A genetic counselor discussed the various hereditary breast and ovarian cancer syndrome-associated cancers among men and how to manage them at the FORCE Annual Meeting.
Cancer risk and management of men with genetic mutations is not focused on nearly enough, according to Rachel Shapira, Sc.M., LCGC.
“Part of the problem is it is really easy to get caught up thinking about all of the risks for women because there is a lot we have to think about … but it doesn’t mean that there aren’t increased risks and changes in management for men as well,” she said during a presentation at the 11th Annual Joining FORCEs Against Hereditary Cancer Conference in San Diego.
At the conference, hosted in partnership with City of Hope, Shapira, who is a genetic counselor at UCLA Health, discussed the various hereditary breast and ovarian cancer syndrome (HBOC)-associated cancers found among men — BRCA1, BRCA2, ATM, BRIP1, CHEK2, NBN and PALB2 —and hereditary conditions such as Lynch, Li-Fraumeni, Cowden and Peutz-Jeghers syndromes.
One in nine men will be diagnosed with prostate cancer in his lifetime, and with that, the risks for those with a genetic mutation are only considered “elevated” with no real percentages associated with said risk. “The data gets a little bit fuzzy for a lot of these genes … and we often don’t have very good numbers to attach to it, which can make it a little bit challenging to talk about it,” Shapira said.
To screen for prostate cancer, men may undergo prostate specific antigen (PSA) blood tests that measure the level of the protein produced by the prostate gland. High levels of this protein may be indicative of prostate cancer that requires treatment; however, they may also reflect benign conditions and could result in the potential of overtreatment. In addition, men can undergo a digital rectal exam to feel for any abnormalities.
Screening guidelines differ for men who carry genetic mutations compared with the general public, where, for the most part, it is recommended for physicians to consider screening men with the BRCA1 or BRCA2 mutations at the age of 45. In addition, for men with HBOC moderate risk genes, there are no recommendations, with an emphasis on the word yet, Shapira said.
“I have the feeling it will be coming,” she added.
Pancreatic cancer is lower on the list when it comes to the most common types of cancer associated with HBOC; however, the number of individuals diagnosed and those who die from the disease are unfortunately comparable. “We have not figured out early detection,” Shapira said.
To screen for this disease, individuals can undergo an endoscopic ultrasound, which may include a fine needle aspiration, as well as an MRI or magnetic resonance cholangiopancreatography — a type of MRI that provides detailed images of the bile ducts and the pancreatic duct.
No specific guidelines exist for individuals at risk for pancreatic cancer; however, the International Cancer of the Pancreas Screening Consortium has offered its own recommendations to determine candidates for screening, a schedule and the different modalities.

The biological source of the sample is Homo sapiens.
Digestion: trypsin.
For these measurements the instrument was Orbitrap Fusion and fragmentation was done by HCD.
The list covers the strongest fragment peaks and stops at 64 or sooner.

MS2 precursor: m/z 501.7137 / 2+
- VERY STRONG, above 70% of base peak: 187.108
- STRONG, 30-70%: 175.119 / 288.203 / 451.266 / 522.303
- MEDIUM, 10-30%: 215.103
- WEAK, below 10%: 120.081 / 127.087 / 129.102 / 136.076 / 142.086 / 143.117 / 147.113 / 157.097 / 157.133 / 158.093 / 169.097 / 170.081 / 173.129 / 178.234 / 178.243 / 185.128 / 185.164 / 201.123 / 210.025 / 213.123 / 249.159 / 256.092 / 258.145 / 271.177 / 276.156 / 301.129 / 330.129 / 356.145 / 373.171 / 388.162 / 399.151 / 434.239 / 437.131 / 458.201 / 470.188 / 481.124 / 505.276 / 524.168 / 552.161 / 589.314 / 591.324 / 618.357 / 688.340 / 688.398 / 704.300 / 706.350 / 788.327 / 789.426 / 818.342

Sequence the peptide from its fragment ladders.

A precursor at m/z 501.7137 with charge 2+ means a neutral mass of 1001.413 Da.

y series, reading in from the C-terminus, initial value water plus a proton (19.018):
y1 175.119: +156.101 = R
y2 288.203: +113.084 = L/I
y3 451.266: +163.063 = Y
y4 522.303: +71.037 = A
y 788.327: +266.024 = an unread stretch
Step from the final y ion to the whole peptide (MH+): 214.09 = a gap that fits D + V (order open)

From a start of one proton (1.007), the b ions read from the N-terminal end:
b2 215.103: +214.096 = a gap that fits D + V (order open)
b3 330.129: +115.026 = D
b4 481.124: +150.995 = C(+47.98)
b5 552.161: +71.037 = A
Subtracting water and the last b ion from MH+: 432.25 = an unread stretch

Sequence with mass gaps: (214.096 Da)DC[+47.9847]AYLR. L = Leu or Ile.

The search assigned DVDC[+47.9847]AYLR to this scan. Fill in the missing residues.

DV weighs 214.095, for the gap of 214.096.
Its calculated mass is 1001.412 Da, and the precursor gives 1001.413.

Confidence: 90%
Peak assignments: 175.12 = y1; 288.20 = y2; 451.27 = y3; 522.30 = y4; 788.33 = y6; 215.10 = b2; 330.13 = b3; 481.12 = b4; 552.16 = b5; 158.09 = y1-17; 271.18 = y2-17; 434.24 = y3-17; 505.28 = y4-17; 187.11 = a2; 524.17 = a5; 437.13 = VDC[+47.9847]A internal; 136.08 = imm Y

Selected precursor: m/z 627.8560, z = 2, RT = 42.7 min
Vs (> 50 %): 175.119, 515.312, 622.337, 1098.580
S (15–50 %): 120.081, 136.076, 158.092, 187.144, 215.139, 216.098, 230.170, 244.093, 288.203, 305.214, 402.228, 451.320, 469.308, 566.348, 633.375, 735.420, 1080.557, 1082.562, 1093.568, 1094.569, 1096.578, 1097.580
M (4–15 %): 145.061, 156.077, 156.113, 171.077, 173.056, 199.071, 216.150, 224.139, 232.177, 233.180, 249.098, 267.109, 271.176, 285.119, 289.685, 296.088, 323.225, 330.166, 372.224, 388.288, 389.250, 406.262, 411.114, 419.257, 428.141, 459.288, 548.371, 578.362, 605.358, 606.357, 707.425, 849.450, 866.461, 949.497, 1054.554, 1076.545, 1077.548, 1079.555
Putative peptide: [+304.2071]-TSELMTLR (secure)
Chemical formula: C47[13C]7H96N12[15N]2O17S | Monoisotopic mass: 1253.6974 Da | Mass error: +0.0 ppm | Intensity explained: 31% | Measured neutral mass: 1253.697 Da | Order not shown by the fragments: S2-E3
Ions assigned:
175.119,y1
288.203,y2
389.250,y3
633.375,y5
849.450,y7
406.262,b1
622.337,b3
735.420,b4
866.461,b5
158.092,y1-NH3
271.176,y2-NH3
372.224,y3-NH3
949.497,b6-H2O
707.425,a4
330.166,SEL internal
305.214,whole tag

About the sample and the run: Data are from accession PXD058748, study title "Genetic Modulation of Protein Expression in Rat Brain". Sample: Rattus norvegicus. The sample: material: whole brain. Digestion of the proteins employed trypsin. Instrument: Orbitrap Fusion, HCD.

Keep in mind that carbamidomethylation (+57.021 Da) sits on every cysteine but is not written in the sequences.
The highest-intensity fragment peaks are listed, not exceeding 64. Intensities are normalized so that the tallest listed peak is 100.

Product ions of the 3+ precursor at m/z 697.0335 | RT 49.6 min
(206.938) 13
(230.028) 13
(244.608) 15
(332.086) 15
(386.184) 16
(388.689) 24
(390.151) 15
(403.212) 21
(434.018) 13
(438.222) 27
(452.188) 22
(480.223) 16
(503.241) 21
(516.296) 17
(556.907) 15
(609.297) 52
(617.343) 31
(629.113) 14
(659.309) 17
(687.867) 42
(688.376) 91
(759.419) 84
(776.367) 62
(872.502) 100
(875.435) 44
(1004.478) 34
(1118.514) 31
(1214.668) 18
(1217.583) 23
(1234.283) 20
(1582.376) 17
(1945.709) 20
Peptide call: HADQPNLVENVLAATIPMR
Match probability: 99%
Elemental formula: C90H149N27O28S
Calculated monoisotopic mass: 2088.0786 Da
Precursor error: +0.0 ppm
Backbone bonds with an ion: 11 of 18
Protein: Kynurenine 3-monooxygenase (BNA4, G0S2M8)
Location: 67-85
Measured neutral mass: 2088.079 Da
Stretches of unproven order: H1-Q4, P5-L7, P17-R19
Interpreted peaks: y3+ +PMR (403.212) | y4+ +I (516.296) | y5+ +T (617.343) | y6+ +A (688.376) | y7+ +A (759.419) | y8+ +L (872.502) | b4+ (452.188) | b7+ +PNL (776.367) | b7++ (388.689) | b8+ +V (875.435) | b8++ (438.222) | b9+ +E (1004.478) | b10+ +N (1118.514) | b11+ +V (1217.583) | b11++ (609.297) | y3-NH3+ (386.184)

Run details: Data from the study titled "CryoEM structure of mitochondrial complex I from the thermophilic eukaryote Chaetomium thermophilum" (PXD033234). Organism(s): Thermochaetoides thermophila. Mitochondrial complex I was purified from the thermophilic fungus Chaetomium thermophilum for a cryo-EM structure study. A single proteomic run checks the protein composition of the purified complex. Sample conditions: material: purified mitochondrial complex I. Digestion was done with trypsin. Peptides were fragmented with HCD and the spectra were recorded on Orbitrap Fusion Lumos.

“Screening is recommended for high-risk individuals, but more evidence is needed, particularly for how to manage patients with detected lesions,” the consortium states. “Screening and management should take place at high-volume centers with multidisciplinary teams, preferably within research protocols.”
Shapira noted that these guidelines are still limited. “We don’t have a lot of evidence that the screening is effective, and that is one of the reasons it is not recommended in the general population,” she added. “We have these screenings that are either invasive or expensive, or both, and we don’t have evidence that they detect cancer when it is early and treatable.”
Male Breast Cancer
One in every 1,000 man has the chance to be diagnosed with breast cancer, and naturally, that risk is increased among men who harbor the BRCA1 or BRCA2 mutations. But despite this risk, the overall risk is generally still low, Shapira noted.
“If you think about the magnitude, it’s really dramatic the difference between 0.1 percent and 8 percent. At the same time, instead of thinking about how much the risk is increased, if you think about it as just an objective number, the risks for men are still relatively low in the grand scheme of things — less than the risk of the average woman,” she said. “And so, I think when we think about screening and recommendations for men, that is part of what plays into it.”
With that, there are no screening tools available for men, whereas women have self and clinical breast exams and mammograms. Because of this, it is important for men with genetic mutations to be aware of conducting breast self-exams and visiting a doctor annually for a clinical exam, both starting at the age of 35.
Although various genetic mutations are associated with melanoma, it is difficult to determine how much of an increased risk men and women are at for being diagnosed with the disease, especially because it varies significantly by race and ethnicity.
The good news about melanoma: “We can see our skin!” Shapira said excitedly. “So, the best screening tool that we have is eyeballs.”
In addition, Shapira mentions the ABC’s of self-conducted melanoma screening:
As one of the most recent guidelines changes, the American Cancer Society now recommends that individuals who are at average risk for colon cancer should start to be screened at the age of 45.
Tools these individuals can use include stool-based tests or visual (structural) exams of the colon and rectum, which includes a colonoscopy every 10 years and a CT colonography or flexible sigmoidoscopy every five years.
“A colonoscopy can prevent cancer. What that means is if they find a precancerous polyp, you have just prevented cancer. It’s the only cancer screening that is also a prevention,” Shapira said.
She concluded with a message for patients, caregivers and physicians: “We need to educate bit by bit.”